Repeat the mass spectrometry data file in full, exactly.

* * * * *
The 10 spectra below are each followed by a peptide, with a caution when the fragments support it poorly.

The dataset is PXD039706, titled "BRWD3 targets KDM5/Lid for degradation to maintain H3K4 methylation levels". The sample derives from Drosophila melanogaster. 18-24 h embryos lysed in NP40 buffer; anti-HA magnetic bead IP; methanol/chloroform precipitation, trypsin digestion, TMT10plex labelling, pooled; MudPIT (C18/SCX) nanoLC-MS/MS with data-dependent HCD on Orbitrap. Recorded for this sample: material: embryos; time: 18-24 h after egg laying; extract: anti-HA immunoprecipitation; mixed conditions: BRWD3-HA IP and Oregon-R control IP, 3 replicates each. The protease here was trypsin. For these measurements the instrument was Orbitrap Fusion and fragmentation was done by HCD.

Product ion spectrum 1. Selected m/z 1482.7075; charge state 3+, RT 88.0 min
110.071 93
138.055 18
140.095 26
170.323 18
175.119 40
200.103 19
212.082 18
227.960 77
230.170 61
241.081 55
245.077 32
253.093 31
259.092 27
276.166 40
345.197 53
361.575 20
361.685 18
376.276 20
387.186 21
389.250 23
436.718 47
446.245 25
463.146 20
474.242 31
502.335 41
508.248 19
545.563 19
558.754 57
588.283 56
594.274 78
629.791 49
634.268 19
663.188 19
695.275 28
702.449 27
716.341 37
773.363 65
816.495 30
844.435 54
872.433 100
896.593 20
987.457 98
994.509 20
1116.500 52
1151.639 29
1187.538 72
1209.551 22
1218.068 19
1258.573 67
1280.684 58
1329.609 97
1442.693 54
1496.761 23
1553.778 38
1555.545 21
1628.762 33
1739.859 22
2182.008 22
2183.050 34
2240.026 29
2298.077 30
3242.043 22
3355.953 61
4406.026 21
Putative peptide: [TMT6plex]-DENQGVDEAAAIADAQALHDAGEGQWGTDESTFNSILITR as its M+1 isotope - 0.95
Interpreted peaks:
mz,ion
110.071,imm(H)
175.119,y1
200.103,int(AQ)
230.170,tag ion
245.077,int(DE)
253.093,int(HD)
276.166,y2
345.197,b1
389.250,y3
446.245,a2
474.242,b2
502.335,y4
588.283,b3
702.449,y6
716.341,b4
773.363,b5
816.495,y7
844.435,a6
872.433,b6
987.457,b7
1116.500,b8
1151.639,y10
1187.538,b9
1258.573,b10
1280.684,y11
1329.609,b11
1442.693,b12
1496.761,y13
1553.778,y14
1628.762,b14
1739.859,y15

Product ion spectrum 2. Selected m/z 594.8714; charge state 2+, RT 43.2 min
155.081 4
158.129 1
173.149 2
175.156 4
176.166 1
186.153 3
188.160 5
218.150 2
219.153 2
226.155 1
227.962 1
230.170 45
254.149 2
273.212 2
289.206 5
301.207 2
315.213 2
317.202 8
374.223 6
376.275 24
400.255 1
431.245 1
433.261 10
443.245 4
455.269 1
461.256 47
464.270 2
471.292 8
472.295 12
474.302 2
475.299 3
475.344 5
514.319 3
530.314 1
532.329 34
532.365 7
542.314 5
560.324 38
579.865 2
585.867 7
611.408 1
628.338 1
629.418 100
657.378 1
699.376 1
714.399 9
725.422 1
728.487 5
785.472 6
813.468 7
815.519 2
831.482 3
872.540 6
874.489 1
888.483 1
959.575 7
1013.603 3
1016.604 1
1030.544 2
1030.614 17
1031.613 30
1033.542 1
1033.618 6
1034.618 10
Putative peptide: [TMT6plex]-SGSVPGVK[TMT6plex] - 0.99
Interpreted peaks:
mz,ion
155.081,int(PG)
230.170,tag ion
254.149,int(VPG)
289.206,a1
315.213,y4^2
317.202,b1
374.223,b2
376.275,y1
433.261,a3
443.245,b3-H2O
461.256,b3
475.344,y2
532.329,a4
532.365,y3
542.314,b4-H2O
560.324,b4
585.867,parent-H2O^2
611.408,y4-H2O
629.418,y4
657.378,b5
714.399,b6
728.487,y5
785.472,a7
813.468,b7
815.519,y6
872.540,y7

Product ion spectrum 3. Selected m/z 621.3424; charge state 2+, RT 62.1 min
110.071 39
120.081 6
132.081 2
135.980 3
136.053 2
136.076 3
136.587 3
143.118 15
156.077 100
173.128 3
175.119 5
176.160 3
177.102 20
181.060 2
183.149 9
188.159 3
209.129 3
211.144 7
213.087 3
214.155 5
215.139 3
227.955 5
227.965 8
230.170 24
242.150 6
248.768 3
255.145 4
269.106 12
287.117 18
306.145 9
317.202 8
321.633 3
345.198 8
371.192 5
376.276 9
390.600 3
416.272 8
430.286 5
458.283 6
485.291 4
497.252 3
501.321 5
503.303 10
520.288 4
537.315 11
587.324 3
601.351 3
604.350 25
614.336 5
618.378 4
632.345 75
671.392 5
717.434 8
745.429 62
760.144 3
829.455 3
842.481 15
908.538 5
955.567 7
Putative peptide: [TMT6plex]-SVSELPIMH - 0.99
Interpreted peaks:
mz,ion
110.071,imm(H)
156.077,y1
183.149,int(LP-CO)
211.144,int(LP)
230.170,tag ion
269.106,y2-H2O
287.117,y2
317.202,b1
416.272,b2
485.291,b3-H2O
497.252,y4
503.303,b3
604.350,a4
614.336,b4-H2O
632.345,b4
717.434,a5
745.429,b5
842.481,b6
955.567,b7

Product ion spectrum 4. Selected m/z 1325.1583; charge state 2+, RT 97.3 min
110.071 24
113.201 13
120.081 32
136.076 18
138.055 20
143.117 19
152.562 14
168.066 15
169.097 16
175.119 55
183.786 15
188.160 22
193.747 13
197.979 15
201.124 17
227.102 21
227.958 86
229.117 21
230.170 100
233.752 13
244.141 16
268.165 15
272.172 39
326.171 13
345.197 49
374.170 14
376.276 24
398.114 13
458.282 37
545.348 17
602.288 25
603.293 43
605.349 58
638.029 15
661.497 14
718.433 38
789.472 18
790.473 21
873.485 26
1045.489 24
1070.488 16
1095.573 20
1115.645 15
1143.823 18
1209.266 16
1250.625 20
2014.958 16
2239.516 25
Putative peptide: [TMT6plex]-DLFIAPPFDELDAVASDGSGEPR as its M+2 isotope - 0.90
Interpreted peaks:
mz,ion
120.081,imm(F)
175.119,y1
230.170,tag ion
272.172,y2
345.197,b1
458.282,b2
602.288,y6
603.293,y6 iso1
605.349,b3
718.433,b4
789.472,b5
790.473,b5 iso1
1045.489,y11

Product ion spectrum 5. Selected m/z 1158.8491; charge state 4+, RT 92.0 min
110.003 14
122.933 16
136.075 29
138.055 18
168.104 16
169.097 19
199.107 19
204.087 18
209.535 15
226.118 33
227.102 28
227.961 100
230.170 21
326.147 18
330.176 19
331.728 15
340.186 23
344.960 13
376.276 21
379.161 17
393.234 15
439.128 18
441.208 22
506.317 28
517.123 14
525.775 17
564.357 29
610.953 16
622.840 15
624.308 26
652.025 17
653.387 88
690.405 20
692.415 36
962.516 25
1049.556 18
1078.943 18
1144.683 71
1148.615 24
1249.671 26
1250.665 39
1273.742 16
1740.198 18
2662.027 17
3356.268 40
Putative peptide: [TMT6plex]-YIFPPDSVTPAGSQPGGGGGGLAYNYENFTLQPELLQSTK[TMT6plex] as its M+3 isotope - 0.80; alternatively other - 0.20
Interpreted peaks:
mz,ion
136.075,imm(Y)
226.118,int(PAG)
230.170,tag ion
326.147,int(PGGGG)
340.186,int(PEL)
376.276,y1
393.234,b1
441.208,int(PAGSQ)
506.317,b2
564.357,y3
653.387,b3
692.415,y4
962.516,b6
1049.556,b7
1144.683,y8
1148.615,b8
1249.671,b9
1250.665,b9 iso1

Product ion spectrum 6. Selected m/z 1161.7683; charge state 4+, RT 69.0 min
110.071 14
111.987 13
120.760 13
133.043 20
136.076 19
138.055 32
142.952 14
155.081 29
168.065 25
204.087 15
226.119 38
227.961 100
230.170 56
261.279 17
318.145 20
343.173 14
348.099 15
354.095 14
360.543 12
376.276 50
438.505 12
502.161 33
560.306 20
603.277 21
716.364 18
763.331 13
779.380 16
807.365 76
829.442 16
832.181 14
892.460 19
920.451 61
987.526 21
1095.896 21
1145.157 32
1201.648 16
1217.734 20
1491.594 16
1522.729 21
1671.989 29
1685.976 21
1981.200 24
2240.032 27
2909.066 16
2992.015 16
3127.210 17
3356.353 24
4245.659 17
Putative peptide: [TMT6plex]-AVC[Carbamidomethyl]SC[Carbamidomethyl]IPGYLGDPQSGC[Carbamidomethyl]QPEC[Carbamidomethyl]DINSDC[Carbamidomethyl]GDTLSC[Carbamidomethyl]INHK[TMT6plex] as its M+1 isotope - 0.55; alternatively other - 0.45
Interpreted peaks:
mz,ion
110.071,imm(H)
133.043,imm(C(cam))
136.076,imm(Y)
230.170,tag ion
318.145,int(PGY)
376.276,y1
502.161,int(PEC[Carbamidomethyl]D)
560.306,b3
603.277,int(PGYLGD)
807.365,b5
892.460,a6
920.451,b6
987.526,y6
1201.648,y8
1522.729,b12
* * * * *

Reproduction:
The 10 spectra below are each followed by a peptide, with a caution when the fragments support it poorly.

The dataset is PXD039706, titled "BRWD3 targets KDM5/Lid for degradation to maintain H3K4 methylation levels". The sample derives from Drosophila melanogaster. 18-24 h embryos lysed in NP40 buffer; anti-HA magnetic bead IP; methanol/chloroform precipitation, trypsin digestion, TMT10plex labelling, pooled; MudPIT (C18/SCX) nanoLC-MS/MS with data-dependent HCD on Orbitrap. Recorded for this sample: material: embryos; time: 18-24 h after egg laying; extract: anti-HA immunoprecipitation; mixed conditions: BRWD3-HA IP and Oregon-R control IP, 3 replicates each. The protease here was trypsin. For these measurements the instrument was Orbitrap Fusion and fragmentation was done by HCD.

Product ion spectrum 1. Selected m/z 1482.7075; charge state 3+, RT 88.0 min
110.071 93
138.055 18
140.095 26
170.323 18
175.119 40
200.103 19
212.082 18
227.960 77
230.170 61
241.081 55
245.077 32
253.093 31
259.092 27
276.166 40
345.197 53
361.575 20
361.685 18
376.276 20
387.186 21
389.250 23
436.718 47
446.245 25
463.146 20
474.242 31
502.335 41
508.248 19
545.563 19
558.754 57
588.283 56
594.274 78
629.791 49
634.268 19
663.188 19
695.275 28
702.449 27
716.341 37
773.363 65
816.495 30
844.435 54
872.433 100
896.593 20
987.457 98
994.509 20
1116.500 52
1151.639 29
1187.538 72
1209.551 22
1218.068 19
1258.573 67
1280.684 58
1329.609 97
1442.693 54
1496.761 23
1553.778 38
1555.545 21
1628.762 33
1739.859 22
2182.008 22
2183.050 34
2240.026 29
2298.077 30
3242.043 22
3355.953 61
4406.026 21
Putative peptide: [TMT6plex]-DENQGVDEAAAIADAQALHDAGEGQWGTDESTFNSILITR as its M+1 isotope - 0.95
Interpreted peaks:
mz,ion
110.071,imm(H)
175.119,y1
200.103,int(AQ)
230.170,tag ion
245.077,int(DE)
253.093,int(HD)
276.166,y2
345.197,b1
389.250,y3
446.245,a2
474.242,b2
502.335,y4
588.283,b3
702.449,y6
716.341,b4
773.363,b5
816.495,y7
844.435,a6
872.433,b6
987.457,b7
1116.500,b8
1151.639,y10
1187.538,b9
1258.573,b10
1280.684,y11
1329.609,b11
1442.693,b12
1496.761,y13
1553.778,y14
1628.762,b14
1739.859,y15

Product ion spectrum 2. Selected m/z 594.8714; charge state 2+, RT 43.2 min
155.081 4
158.129 1
173.149 2
175.156 4
176.166 1
186.153 3
188.160 5
218.150 2
219.153 2
226.155 1
227.962 1
230.170 45
254.149 2
273.212 2
289.206 5
301.207 2
315.213 2
317.202 8
374.223 6
376.275 24
400.255 1
431.245 1
433.261 10
443.245 4
455.269 1
461.256 47
464.270 2
471.292 8
472.295 12
474.302 2
475.299 3
475.344 5
514.319 3
530.314 1
532.329 34
532.365 7
542.314 5
560.324 38
579.865 2
585.867 7
611.408 1
628.338 1
629.418 100
657.378 1
699.376 1
714.399 9
725.422 1
728.487 5
785.472 6
813.468 7
815.519 2
831.482 3
872.540 6
874.489 1
888.483 1
959.575 7
1013.603 3
1016.604 1
1030.544 2
1030.614 17
1031.613 30
1033.542 1
1033.618 6
1034.618 10
Putative peptide: [TMT6plex]-SGSVPGVK[TMT6plex] - 0.99
Interpreted peaks:
mz,ion
155.081,int(PG)
230.170,tag ion
254.149,int(VPG)
289.206,a1
315.213,y4^2
317.202,b1
374.223,b2
376.275,y1
433.261,a3
443.245,b3-H2O
461.256,b3
475.344,y2
532.329,a4
532.365,y3
542.314,b4-H2O
560.324,b4
585.867,parent-H2O^2
611.408,y4-H2O
629.418,y4
657.378,b5
714.399,b6
728.487,y5
785.472,a7
813.468,b7
815.519,y6
872.540,y7

Product ion spectrum 3. Selected m/z 621.3424; charge state 2+, RT 62.1 min
110.071 39
120.081 6
132.081 2
135.980 3
136.053 2
136.076 3
136.587 3
143.118 15
156.077 100
173.128 3
175.119 5
176.160 3
177.102 20
181.060 2
183.149 9
188.159 3
209.129 3
211.144 7
213.087 3
214.155 5
215.139 3
227.955 5
227.965 8
230.170 24
242.150 6
248.768 3
255.145 4
269.106 12
287.117 18
306.145 9
317.202 8
321.633 3
345.198 8
371.192 5
376.276 9
390.600 3
416.272 8
430.286 5
458.283 6
485.291 4
497.252 3
501.321 5
503.303 10
520.288 4
537.315 11
587.324 3
601.351 3
604.350 25
614.336 5
618.378 4
632.345 75
671.392 5
717.434 8
745.429 62
760.144 3
829.455 3
842.481 15
908.538 5
955.567 7
Putative peptide: [TMT6plex]-SVSELPIMH - 0.99
Interpreted peaks:
mz,ion
110.071,imm(H)
156.077,y1
183.149,int(LP-CO)
211.144,int(LP)
230.170,tag ion
269.106,y2-H2O
287.117,y2
317.202,b1
416.272,b2
485.291,b3-H2O
497.252,y4
503.303,b3
604.350,a4
614.336,b4-H2O
632.345,b4
717.434,a5
745.429,b5
842.481,b6
955.567,b7

Product ion spectrum 4. Selected m/z 1325.1583; charge state 2+, RT 97.3 min
110.071 24
113.201 13
120.081 32
136.076 18
138.055 20
143.117 19
152.562 14
168.066 15
169.097 16
175.119 55
183.786 15
188.160 22
193.747 13
197.979 15
201.124 17
227.102 21
227.958 86
229.117 21
230.170 100
233.752 13
244.141 16
268.165 15
272.172 39
326.171 13
345.197 49
374.170 14
376.276 24
398.114 13
458.282 37
545.348 17
602.288 25
603.293 43
605.349 58
638.029 15
661.497 14
718.433 38
789.472 18
790.473 21
873.485 26
1045.489 24
1070.488 16
1095.573 20
1115.645 15
1143.823 18
1209.266 16
1250.625 20
2014.958 16
2239.516 25
Putative peptide: [TMT6plex]-DLFIAPPFDELDAVASDGSGEPR as its M+2 isotope - 0.90
Interpreted peaks:
mz,ion
120.081,imm(F)
175.119,y1
230.170,tag ion
272.172,y2
345.197,b1
458.282,b2
602.288,y6
603.293,y6 iso1
605.349,b3
718.433,b4
789.472,b5
790.473,b5 iso1
1045.489,y11

Product ion spectrum 5. Selected m/z 1158.8491; charge state 4+, RT 92.0 min
110.003 14
122.933 16
136.075 29
138.055 18
168.104 16
169.097 19
199.107 19
204.087 18
209.535 15
226.118 33
227.102 28
227.961 100
230.170 21
326.147 18
330.176 19
331.728 15
340.186 23
344.960 13
376.276 21
379.161 17
393.234 15
439.128 18
441.208 22
506.317 28
517.123 14
525.775 17
564.357 29
610.953 16
622.840 15
624.308 26
652.025 17
653.387 88
690.405 20
692.415 36
962.516 25
1049.556 18
1078.943 18
1144.683 71
1148.615 24
1249.671 26
1250.665 39
1273.742 16
1740.198 18
2662.027 17
3356.268 40
Putative peptide: [TMT6plex]-YIFPPDSVTPAGSQPGGGGGGLAYNYENFTLQPELLQSTK[TMT6plex] as its M+3 isotope - 0.80; alternatively other - 0.20
Interpreted peaks:
mz,ion
136.075,imm(Y)
226.118,int(PAG)
230.170,tag ion
326.147,int(PGGGG)
340.186,int(PEL)
376.276,y1
393.234,b1
441.208,int(PAGSQ)
506.317,b2
564.357,y3
653.387,b3
692.415,y4
962.516,b6
1049.556,b7
1144.683,y8
1148.615,b8
1249.671,b9
1250.665,b9 iso1

Product ion spectrum 6. Selected m/z 1161.7683; charge state 4+, RT 69.0 min
110.071 14
111.987 13
120.760 13
133.043 20
136.076 19
138.055 32
142.952 14
155.081 29
168.065 25
204.087 15
226.119 38
227.961 100
230.170 56
261.279 17
318.145 20
343.173 14
348.099 15
354.095 14
360.543 12
376.276 50
438.505 12
502.161 33
560.306 20
603.277 21
716.364 18
763.331 13
779.380 16
807.365 76
829.442 16
832.181 14
892.460 19
920.451 61
987.526 21
1095.896 21
1145.157 32
1201.648 16
1217.734 20
1491.594 16
1522.729 21
1671.989 29
1685.976 21
1981.200 24
2240.032 27
2909.066 16
2992.015 16
3127.210 17
3356.353 24
4245.659 17
Putative peptide: [TMT6plex]-AVC[Carbamidomethyl]SC[Carbamidomethyl]IPGYLGDPQSGC[Carbamidomethyl]QPEC[Carbamidomethyl]DINSDC[Carbamidomethyl]GDTLSC[Carbamidomethyl]INHK[TMT6plex] as its M+1 isotope - 0.55; alternatively other - 0.45
Interpreted peaks:
mz,ion
110.071,imm(H)
133.043,imm(C(cam))
136.076,imm(Y)
230.170,tag ion
318.145,int(PGY)
376.276,y1
502.161,int(PEC[Carbamidomethyl]D)
560.306,b3
603.277,int(PGYLGD)
807.365,b5
892.460,a6
920.451,b6
987.526,y6
1201.648,y8
1522.729,b12